Fidel Castro, 1959
It has been a surreal week.
Fidel Castro, revolutionary, president and dictator of the island nation of Cuba, died at the age of ninety. Though failing in health by the time he stepped down in 2006, his iron grip remained. Having cultivated a successor in Raul, his eighty-five year old younger brother and a decades-old corrupt, ideological bureaucracy of cronies and criminals, Fidel Castro maintained an unspoken influence by the sheer fact that he continued to draw breath.
And how did the revolutionary wield his power?
Running a Stalinist police state, Castro suppressed free speech, free assembly and due process of law. His regime was draconian in its treatment of religious leaders, journalists, intellectuals and political opposition with relentless harassment, interminable imprisonments, and summary executions. Castro’s tight control of the media allowed his policies and appearances to be draped with shameless propaganda. In controlling the media and military power, Castro controlled the narrative.
And now he was dead.
But curiously, in the wake of this brutal dictator’s death, we have seen relatively sophisticated, intellectual, seemingly well-intended leaders laud him.
President Jimmy Carter would tweet,
“We remember fondly our visits with him [Fidel Castro] in Cuba and his love of his country.”
Civil Rights activist, Jesse Jackson noted,
“In many ways, after 1959, the oppressed the world over joined Castro’s cause of fighting for freedom and liberation.”
British Labour leader, Jeremy Corbyn would add,
“From building a world class health and education system, to Cuba’s record of international solidarity abroad, Castro’s achievements were many.”
Irish President Michael Higgins would memorialize,
“Fidel Castro will be remembered as a giant among global leaders whose view was not only one of freedom for his people but for all of the oppressed and excluded peoples on the planet.”
Ban Ki-moon, Secretary General of the United Nations would swoon,
“He was a strong voice for social justice in global discussions at the UN General Assembly.”
And Ken Livingstone, former Mayor of London said
“Everywhere else in Latin America, small corrupt elites and dictatorships [ruled]. [Cuba] was a beacon of light, I think, to people all over Latin America.”
“Castro’s draconian rule and the harsh punishments he meted out to dissidents kept his repressive system rooted firmly in place for decades.” – José Miguel Vivanco, Americas director at Human Rights Watch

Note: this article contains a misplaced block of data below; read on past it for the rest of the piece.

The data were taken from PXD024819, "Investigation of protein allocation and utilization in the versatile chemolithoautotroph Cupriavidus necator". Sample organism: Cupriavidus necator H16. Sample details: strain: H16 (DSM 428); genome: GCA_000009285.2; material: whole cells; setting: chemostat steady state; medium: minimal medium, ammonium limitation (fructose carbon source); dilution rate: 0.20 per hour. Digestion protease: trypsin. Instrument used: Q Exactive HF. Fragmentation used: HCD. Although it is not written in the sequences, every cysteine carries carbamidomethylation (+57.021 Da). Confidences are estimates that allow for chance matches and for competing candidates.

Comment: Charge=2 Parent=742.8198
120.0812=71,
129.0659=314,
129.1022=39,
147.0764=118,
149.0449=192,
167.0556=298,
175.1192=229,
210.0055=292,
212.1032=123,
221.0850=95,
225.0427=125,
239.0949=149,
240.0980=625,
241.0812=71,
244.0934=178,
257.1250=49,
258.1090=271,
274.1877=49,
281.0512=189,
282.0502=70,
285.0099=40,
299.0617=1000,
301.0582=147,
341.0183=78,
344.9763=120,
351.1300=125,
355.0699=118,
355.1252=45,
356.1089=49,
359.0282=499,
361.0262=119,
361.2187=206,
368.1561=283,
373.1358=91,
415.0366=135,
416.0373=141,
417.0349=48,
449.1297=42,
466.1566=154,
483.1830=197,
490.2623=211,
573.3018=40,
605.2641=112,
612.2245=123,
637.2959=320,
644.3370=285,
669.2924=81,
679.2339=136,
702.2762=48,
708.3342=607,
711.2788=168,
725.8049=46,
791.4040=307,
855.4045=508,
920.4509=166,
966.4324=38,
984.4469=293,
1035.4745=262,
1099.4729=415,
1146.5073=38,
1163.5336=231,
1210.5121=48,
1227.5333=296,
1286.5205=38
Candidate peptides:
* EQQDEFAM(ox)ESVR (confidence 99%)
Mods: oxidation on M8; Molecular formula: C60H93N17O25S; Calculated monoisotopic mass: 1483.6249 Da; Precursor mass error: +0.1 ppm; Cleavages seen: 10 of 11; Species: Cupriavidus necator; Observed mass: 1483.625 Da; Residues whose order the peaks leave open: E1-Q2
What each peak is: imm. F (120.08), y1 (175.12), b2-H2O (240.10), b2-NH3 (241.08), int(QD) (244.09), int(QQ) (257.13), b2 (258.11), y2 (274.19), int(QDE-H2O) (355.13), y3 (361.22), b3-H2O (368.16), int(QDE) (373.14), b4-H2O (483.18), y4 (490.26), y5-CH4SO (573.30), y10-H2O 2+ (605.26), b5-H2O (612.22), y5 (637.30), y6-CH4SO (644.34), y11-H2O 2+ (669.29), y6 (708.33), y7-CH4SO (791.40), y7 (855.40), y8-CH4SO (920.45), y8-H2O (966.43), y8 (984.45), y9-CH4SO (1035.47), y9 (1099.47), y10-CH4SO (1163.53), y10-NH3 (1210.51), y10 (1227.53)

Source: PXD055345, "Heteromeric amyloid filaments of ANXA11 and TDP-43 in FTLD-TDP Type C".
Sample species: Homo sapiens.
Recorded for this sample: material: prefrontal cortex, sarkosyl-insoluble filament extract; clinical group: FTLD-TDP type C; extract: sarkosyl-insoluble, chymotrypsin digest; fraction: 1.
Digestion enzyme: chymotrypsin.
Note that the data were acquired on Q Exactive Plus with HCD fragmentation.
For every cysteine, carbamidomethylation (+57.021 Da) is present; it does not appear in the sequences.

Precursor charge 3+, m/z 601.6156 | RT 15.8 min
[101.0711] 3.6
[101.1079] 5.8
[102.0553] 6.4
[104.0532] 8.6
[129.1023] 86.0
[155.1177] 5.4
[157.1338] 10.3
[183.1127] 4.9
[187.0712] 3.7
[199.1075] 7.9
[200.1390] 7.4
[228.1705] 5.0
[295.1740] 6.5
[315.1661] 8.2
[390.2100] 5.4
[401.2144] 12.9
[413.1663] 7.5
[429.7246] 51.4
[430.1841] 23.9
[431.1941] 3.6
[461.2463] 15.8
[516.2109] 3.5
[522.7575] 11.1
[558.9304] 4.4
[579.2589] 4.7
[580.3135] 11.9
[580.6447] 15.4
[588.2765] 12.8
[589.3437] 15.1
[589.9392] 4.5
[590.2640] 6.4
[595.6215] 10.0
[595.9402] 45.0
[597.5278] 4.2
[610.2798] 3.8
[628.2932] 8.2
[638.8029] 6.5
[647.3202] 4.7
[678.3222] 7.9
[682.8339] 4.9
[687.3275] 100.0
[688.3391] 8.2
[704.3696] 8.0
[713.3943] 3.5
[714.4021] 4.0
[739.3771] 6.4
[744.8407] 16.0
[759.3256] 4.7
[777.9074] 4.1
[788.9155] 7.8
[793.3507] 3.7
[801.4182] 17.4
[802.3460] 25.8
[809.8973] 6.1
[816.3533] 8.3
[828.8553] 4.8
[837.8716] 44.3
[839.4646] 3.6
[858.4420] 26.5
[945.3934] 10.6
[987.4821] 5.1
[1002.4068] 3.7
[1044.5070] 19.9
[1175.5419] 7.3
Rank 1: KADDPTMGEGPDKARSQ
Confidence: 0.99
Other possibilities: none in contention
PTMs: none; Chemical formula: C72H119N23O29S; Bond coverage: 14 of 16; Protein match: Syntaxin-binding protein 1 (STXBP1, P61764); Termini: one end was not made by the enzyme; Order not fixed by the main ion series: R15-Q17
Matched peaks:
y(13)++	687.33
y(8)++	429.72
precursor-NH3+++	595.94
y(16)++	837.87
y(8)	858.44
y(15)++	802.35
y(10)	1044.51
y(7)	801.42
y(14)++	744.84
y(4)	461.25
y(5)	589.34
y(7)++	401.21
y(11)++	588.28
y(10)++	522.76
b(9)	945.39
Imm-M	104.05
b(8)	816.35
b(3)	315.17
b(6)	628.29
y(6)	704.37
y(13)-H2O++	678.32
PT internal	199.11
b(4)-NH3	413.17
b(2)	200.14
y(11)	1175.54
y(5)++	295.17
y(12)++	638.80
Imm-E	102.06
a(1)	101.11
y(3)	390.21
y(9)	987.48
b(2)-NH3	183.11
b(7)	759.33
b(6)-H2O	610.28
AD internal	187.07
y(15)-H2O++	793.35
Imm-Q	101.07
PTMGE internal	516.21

“However, despite these achievements in areas of social policy, Fidel Castro’s forty nine year reign was characterized by a ruthless suppression of freedom of expression…The state of freedom of expression in Cuba, where activists continue to face arrest and harassment for speaking out against the government, is Fidel Castro’s darkest legacy.” – Erika Guevara-Rosas, Americas Director at Amnesty International
How can we explain this cognitive dissonance? How can we comprehend this tendency to excuse the inexcusable in the midst of paler accomplishments?
The common answer we are given is health care. Or education. Or the people rising up against a previous dictator named Batista. Or that he had the right ideas. Because, for some reason, a romanticized notion of universal health care or education or rebelliousness against the powers-that-be or simply fashionable ideas seems to trump basic civil liberties, fundamental dignity, or even life. This is cognitive dissonance at its most troubling.
But we have seen this before. And we will undoubtedly see it again. It is a blinding cloud of good intentions used to excuse horrific abuses.
Eric Hobsbawm was a celebrated and fashionable British Marxist historian who died in 2012 at age 95. Born the year of the Bolshevik Revolution, he would join the Communist Party in 1936 in the midst of the rising terror of Stalin’s Purges. In Hobsbawm’s eyes, there was a clear moral imperative and historical inevitability to what Communism represented and enacted. After more than seventy-five years of adherence to and evangelization of the Communist/Socialist creed, one would think that Hobsbawm would have reckoned with the critical questions of his creed (as we are all called to do if our creed is worth the devotion of our lives). Surely, the trap of cognitive dissonance (the defense of the indefensible in the name of a “greater good”) would be avoided, if not struck down by this august intellectual.
You would think.
But in 1994, Hobsbawm was interviewed by Canadian academic and politician Michael Ignatieff. Here is what was said,
“What that comes down to is saying that had the “radiant tomorrow” [the hoped for Communist paradise] actually been created, the loss of fifteen or twenty million people might have been justified.”
I would reason that if you think, I mean really, honestly think about this exchange…you would be deeply troubled. And no wonder. A bright dream of the future built on the blood of millions does not remain a bright dream. It is a blood-soaked nightmare. Universal education or health care built upon broken bodies, shattered families and death is not justifiable. Period. And if the critics lazily or ideologically overlook Castro’s tortures, imprisonments and murders while emphatically & scrupulously condemning American water boarding, Wall Street excesses and voting irregularities, then there is serious cognitive dissonance indeed.
How shall we remember Fidel Castro?
As Christ said,
“By their fruits you will know them. Do people pick grapes from thornbushes, or figs from thistles?
Just so, every good tree bears good fruit, and a rotten tree bears bad fruit.”
Fidel Castro is dead. But his regime lives on.
As Catholics, we are called to pray for the souls of his victims, for the people under his oppressive regime, for a change of heart among Cuba’s current leadership and for the soul of Fidel Castro.
May God bless Cuba.
Photo Credit: Wikimedia Commons